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Creating a safe campus

By Dr. Carl E. Zylstra

Dr. Carl E. Zylstra

Dr. Carl E. Zylstra

Why does Dordt College need $200,000 from the federal government for a “Safe Campus” grant? Is Sioux Center such a dangerous place that we need the federal government to provide almost a quarter of a million dollars to keep it secure?

Those are fair questions. When you hear that Dordt College received a grant from the United States Department of Justice under its “Safe Campus” initiatives funded by the Violence Against Women Act, you might wonder just what’s going on in Northwest Iowa.

First, let me assure friends and supporters of Dordt College that by all current comparison standards, this is a “safe campus.” Our crime statistics are, in accordance with federal law, posted on the web, and we are bluntly honest in reporting the crimes that we become aware of, including alcohol law violations. We know what the law is. We expect our students to follow it. When they don’t, we deal with it promptly and firmly.

It’s also important to remember that the fundamental framework from which we approach all activities on campus, academic and social alike, is the motif of “Creation, Fall, and Redemption.” In our social community, we uphold the biblical principles for human behavior God built into the creation—but we also are well aware that human sin leads all of us, Dordt College students included, to violate them on occasion. Social/sexual relationships are, tragically, no exception to that.

But we also believe in redemption. We believe God’s Word and Spirit provide an opportunity to renew our lives in keeping with God’s original good plan for creation, relationships between men and women included. That’s why we have a student services staff of expert counselors and spiritual encouragers. That’s the purpose to which all of our faculty and staff are committed. And if the federal government wants to give us $200,000 to do that better, perhaps our best response is a simple, “Thank You.”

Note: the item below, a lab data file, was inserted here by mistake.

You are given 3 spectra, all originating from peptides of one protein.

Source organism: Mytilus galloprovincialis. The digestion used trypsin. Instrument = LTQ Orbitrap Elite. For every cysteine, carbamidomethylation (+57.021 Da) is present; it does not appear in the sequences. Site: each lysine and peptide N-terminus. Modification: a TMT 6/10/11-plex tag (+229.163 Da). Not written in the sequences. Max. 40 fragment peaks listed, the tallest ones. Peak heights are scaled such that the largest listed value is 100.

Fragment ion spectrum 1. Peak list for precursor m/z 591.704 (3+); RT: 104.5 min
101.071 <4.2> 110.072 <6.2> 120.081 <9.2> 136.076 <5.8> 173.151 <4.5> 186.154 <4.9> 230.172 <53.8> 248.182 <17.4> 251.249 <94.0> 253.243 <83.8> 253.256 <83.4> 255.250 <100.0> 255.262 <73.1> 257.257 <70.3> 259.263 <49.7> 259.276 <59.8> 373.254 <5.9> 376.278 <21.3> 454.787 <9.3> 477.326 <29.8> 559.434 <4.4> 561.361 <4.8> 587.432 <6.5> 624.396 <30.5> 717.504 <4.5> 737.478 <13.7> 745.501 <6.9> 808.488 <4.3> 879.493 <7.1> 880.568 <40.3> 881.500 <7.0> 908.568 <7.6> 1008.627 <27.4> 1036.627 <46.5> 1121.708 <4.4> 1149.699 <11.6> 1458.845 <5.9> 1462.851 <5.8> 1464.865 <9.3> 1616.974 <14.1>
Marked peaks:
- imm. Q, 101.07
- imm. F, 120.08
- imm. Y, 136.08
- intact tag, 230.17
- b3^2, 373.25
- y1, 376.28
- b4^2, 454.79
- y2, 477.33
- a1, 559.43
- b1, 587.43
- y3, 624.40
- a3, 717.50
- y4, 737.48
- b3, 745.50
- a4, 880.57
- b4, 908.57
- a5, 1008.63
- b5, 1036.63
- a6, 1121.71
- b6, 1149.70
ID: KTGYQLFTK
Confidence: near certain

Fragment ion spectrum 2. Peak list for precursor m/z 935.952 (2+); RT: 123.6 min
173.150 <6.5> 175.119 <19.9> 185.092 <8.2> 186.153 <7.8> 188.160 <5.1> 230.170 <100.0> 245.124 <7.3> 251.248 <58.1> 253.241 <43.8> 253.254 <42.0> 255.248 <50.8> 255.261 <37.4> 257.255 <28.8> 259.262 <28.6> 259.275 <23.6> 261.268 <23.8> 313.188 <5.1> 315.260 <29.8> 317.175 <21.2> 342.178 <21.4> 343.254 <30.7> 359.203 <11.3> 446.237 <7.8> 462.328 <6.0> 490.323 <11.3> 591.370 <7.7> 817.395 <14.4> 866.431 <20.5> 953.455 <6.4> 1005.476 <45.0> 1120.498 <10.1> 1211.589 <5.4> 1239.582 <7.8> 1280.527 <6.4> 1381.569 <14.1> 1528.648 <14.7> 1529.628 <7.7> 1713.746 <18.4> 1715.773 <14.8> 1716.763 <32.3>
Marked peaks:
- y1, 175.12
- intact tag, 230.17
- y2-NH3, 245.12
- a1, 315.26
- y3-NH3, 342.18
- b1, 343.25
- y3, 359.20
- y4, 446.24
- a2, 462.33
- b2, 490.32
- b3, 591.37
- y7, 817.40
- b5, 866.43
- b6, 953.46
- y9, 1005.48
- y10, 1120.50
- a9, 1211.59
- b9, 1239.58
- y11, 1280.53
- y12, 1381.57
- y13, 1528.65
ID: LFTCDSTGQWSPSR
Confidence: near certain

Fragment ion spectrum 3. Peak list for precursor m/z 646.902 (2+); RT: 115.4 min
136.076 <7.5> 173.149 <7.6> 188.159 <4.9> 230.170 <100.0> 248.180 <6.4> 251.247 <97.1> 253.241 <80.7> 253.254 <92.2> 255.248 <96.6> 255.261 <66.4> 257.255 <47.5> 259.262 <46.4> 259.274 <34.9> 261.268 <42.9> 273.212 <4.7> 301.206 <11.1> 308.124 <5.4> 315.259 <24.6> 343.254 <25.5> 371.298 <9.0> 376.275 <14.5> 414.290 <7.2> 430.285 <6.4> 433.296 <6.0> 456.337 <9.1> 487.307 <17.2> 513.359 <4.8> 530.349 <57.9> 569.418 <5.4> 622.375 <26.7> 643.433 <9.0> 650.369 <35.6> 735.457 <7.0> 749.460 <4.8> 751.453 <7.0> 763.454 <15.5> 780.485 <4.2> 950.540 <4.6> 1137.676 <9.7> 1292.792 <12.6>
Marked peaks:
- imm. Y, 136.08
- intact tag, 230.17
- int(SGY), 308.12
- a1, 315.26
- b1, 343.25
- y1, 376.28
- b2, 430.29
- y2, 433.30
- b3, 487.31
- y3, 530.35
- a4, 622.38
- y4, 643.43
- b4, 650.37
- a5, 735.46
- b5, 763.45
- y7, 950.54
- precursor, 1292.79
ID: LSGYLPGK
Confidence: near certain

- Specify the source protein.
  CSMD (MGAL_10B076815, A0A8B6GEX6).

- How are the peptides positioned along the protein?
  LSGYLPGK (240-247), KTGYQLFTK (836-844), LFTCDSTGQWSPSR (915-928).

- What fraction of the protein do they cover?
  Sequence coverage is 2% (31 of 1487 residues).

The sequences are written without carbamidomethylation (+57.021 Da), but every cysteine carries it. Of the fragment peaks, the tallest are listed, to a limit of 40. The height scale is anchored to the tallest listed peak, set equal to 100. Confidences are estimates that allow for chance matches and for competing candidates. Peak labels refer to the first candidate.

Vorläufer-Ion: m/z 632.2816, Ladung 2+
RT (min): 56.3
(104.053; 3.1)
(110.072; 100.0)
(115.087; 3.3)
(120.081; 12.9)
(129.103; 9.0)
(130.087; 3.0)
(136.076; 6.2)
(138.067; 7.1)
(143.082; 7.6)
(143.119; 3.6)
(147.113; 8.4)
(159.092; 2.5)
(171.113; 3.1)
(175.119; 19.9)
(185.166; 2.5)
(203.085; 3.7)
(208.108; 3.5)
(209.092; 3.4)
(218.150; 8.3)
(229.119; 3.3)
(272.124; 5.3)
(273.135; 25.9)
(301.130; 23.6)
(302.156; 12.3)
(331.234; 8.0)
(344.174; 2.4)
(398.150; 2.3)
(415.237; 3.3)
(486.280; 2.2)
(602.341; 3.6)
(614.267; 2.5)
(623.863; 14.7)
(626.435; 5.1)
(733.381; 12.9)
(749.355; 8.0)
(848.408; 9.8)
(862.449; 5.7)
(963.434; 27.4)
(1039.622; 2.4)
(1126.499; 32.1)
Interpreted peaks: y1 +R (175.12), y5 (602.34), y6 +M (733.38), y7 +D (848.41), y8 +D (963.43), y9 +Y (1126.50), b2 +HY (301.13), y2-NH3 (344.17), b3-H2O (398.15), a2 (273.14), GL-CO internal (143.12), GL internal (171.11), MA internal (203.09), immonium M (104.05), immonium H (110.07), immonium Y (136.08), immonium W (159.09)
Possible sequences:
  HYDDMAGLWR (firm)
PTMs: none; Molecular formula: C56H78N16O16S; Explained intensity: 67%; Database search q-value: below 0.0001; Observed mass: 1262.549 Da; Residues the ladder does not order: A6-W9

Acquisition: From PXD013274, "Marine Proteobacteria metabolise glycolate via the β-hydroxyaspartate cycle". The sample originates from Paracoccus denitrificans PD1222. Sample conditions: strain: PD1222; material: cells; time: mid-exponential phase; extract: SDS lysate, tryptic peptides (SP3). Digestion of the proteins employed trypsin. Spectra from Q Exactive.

Yet to get back to the original question, “Yes, I do believe that this is a safe campus.” On Parents’ Weekend I told a story that illustrates my point. One day early in our first semester, unfortunately, several students discovered valuables had disappeared from their parked cars overnight. We took that seriously. The local police worked with us. And although we never did identify a suspect, it became apparent that someone from off campus had raided several vehicles that night—something that, at least so far, has not recurred this year. But the most interesting part of the story is this: When our vice president for student services began to gather information on this incident, one of the first questions he asked each student was, “Did you have your car locked?” And the almost uniform response was, “Why would we have done that?” Almost every vehicle from which items disappeared had been left unsecured.

So, yes, our students do feel safe on our campus—although we know we can do better still.

From a biblical point of view, being a “safe campus” involves more than that most students leave their cars unlocked on campus and seldom lock their dorm rooms. From a biblical point of view a truly “safe campus” is one where the Word of God holds authority in every classroom and in every campus activity. A truly “safe campus” is one where the biblical perspective by which God calls us to study and serve in his world is the perspective that is taught and encouraged in every course, music performance, athletic event, and social setting on campus. That’s not something the federal government gives grants for, but it is equally important and more fundamental to the value of a Dordt College education than some of the other concerns we address each year.

I believe that developing that sort of “safe campus” is worth the effort and money that students and supporters have invested over the decades into making Dordt College what it is today. I am convinced that creating a biblically safe campus is worth even greater investments and commitment for the years ahead. If the government can give $200,000 to create what they consider an even safer environment than we’ve had, think how much those of us who know what a truly “safe” campus actually is can be willing to commit to this cause for the years to come.